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December 08, 1989 - Image 38

Resource type:
Text
Publication:
The Detroit Jewish News, 1989-12-08

Disclaimer: Computer generated plain text may have errors. Read more about this.

H D7 _,S3V IT

CAPITOL REPORT

Misreading Intelligence
Caused '73 War Woes

WOLF BLITZER

Washington Correspondent

oseph Sisco was assis-
tant secretary of state
for Near Eastern and
South Asian affairs during
the days leading up to the
surprise Egyptian-Syrian at-
tack on Israel on Yom
Kippur 1973. As the State
Department's ranking Mid-
dle East specialist, he was
one of Secretary of State
Henry Kissinger's most
trusted aides.
George Carver was the
Central Intelligence Agen-
cy's deputy for national in-
telligence during that same
period. A career intelligence
official, he worked very
closely with then-CIA Direc-
tor William Colby.
In separate interviews,
both Sisco and Carver
disclosed that Israel's intel-
ligence failure in not an-
ticipating the surprise at-
tack has had a lasting im-
pact on the U.S.-Israel intel-
ligence relationship.
"The lesson we drew from
it was that we could not rely
exclusively on Israeli intel-
ligence and that our own in-
dependent means had to be
improved," Sisco said.
"One thing you do learn
when you're in government
is that you can never be ab-
solutely certain that you
have the total picture," said
Sisco, now a successful in-
ternational business consul-
tant.
In the days before the war,
Sisco met in New York with
Israel Foreign Minister
Abba Eban, who was not
alarmed by suspicious Egyp-
tian troop movements along
the Suez Canal. Both the
U.S. and Israeli intelligence
communities had picked up
those movements.
Still, Sisco recalled, Kiss-
inger was concerned enough
about the reports of Egyp-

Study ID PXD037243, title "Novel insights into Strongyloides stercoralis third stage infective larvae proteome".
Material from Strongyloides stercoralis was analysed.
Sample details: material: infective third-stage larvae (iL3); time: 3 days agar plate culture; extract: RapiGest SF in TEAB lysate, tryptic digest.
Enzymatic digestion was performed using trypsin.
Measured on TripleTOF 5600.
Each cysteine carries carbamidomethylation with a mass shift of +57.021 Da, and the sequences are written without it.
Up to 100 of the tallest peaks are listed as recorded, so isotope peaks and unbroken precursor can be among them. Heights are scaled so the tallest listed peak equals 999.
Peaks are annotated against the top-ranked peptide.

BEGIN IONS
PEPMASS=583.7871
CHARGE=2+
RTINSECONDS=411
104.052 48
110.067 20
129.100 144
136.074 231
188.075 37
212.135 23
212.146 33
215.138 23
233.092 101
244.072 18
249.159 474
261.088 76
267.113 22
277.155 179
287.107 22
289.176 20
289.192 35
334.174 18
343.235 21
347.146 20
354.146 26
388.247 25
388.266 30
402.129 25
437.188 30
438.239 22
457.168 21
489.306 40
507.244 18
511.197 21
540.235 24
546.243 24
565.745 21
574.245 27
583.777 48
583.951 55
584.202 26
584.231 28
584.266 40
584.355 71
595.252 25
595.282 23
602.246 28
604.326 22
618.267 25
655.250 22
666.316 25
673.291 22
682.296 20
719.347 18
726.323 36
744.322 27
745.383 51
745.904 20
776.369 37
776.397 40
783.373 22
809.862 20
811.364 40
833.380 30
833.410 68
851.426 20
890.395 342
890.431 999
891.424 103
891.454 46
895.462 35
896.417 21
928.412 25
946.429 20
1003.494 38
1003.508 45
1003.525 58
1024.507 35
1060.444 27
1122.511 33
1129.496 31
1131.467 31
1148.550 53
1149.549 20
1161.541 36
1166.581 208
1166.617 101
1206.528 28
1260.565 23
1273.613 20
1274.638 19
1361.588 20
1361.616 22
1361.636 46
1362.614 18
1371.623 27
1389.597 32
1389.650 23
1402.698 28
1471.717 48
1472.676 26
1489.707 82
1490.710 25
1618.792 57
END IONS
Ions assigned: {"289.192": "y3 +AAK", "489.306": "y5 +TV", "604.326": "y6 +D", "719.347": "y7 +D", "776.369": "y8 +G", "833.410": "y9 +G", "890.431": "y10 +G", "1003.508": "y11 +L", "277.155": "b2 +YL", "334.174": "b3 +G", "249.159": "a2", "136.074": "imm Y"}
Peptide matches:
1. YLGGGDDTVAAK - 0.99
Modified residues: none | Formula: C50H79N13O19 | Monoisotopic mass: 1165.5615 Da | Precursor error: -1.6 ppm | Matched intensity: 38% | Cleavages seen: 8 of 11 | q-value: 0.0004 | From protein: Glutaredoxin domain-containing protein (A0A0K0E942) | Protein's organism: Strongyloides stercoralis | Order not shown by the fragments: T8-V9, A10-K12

tian troop activity to call the
CIA and to ask for an in-
dependent assessment. "We
never got anything to the
contrary [from the CIA],"
Sisco said.
The lingering question in
Sisco's mind has always
revolved around this CIA
reply. "Was the CIA relying
on any independent means
of its own or was it relying
primarily on Israeli intel-
ligence? My own judgment is
that we were relying pretty
much exclusively on Israeli
intelligence."
U.S. confidence in the
Israeli intelligence com-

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e. 4

A Holiday Message

Once again, I'd like to take
the opportunity to thank you for
another very good year here at
Ohrenstein Jewelers. It is a
pleasure to be in one of the few
businesses that deals mostly in
happy occasions, such as birth-
days, engagements and other
gift-giving holidays. We are
delighted to be a part of the
festive times of your life.
We would also like to wish
you and yours the very best for a
joyous Holiday Season and a
healthy, Happy New Year.

,

Sincerely,

George Ohrenstein

George Ohrenstein Jewelers Harvard Row Mall Southfield 353-3146

38

FRIDAY, DECEMBER 8, 1989

.

munity in the aftermath of
the 1967 Six-Day War vic-
tory was then very high. In
addition, Sisco said, the CIA
liaison to Israel, James
Jesus Angleton, was known
to be extremely well plugged
into the Mossad, the major
external intelligence
organization in Israel.
Thus, as far as Sisco is con-
cerned, "the diplomatic
side" of the U.S. government
was relying primarily on
Israel. "We never felt that

Joseph Sisco:
Never certain.

our intelligence was better
than Israel's in this regard,"
he said.
But - even as the war
erupted, Sisco, Kissinger
and other senior U.S. offi-
cials remained convinced
that Israel could handle the
crisis easily.
"Whatever it was, we
thought it could be very eas-
ily contained by the Israelis.
And certainly, there was no
indication that this was an
all-out war on the part of
Egypt and Syria," Sisco said.
Sisco and Kissinger
therefore were truly shocked
when they began to learn of
the initial Israeli military
setbacks.'
The biggest surprise was
when Israel's ambassador to
the United States, Simcha
Dinitz, came to the State
Department after the second
day of the war to plead for
more U.S. arms. Dinitz was
in "absolute panic," Sisco
said, recalling that the
Israeli envoy had expressed
fear that the Egyptians and
Syrians were on the verge of
a military breakthrough.
It was only then that the
Americans began to appre-
ciate the enormity of the
crisis.
Carver, who today is af-
filiated with the Center for
Strategic and International
Studies, a Washington think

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